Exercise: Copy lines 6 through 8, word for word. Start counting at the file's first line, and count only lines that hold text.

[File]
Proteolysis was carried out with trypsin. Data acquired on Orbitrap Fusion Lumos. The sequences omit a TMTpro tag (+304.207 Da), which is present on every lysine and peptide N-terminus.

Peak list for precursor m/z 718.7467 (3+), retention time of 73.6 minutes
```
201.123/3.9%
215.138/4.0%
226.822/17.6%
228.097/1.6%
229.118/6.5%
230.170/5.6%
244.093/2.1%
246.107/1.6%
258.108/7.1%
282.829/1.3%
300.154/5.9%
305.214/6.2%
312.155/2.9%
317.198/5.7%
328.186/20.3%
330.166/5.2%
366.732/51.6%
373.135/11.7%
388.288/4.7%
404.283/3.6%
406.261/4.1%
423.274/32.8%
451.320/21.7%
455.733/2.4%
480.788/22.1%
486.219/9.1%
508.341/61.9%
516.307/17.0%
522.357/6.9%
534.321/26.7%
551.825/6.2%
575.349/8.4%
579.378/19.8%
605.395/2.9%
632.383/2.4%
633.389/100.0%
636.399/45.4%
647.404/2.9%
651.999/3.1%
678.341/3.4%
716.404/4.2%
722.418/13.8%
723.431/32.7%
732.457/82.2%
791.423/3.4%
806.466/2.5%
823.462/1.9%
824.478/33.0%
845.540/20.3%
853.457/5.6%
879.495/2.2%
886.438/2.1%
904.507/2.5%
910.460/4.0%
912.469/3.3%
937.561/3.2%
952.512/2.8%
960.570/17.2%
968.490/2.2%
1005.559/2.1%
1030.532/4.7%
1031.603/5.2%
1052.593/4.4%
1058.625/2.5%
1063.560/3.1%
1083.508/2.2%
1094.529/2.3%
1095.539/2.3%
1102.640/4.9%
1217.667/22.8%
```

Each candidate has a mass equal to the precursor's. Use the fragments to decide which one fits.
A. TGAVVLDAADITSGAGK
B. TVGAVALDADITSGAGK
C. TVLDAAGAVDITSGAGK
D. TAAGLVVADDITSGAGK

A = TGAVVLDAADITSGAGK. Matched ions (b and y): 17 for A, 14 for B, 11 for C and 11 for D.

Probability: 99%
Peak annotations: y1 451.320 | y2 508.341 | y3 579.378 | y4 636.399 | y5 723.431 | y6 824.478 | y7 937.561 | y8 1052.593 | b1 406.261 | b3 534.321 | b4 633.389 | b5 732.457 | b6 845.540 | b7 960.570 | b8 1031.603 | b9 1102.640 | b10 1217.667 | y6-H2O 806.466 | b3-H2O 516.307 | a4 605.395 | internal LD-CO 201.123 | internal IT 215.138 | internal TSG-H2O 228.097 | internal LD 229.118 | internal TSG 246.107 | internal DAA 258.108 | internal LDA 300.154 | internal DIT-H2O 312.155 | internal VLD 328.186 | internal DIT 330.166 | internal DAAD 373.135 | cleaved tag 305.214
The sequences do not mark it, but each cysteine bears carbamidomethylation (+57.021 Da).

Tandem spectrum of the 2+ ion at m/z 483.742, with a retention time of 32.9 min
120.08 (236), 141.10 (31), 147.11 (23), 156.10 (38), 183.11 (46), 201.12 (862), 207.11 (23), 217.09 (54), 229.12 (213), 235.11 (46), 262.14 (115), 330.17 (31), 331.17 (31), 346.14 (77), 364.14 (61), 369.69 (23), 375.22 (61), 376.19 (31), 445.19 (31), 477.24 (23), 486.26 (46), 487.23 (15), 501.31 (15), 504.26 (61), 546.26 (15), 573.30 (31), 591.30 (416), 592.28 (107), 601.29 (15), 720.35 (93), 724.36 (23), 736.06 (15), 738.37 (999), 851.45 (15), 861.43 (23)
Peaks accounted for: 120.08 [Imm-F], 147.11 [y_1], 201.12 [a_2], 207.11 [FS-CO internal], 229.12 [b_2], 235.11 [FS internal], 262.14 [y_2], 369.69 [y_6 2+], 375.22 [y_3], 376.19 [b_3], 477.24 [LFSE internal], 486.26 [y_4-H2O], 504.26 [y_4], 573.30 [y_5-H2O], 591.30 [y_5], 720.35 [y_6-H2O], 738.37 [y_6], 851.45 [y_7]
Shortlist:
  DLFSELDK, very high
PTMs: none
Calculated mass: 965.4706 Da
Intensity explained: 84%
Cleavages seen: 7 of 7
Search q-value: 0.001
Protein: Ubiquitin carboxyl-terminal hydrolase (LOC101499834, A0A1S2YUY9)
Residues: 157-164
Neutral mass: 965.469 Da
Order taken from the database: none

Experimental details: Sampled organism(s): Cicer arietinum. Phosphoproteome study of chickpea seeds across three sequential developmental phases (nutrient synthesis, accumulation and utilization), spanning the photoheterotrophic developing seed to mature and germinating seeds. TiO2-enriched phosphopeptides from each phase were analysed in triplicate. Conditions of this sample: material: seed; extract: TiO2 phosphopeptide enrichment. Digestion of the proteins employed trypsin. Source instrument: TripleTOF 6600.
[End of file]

226.822/17.6%
228.097/1.6%
229.118/6.5%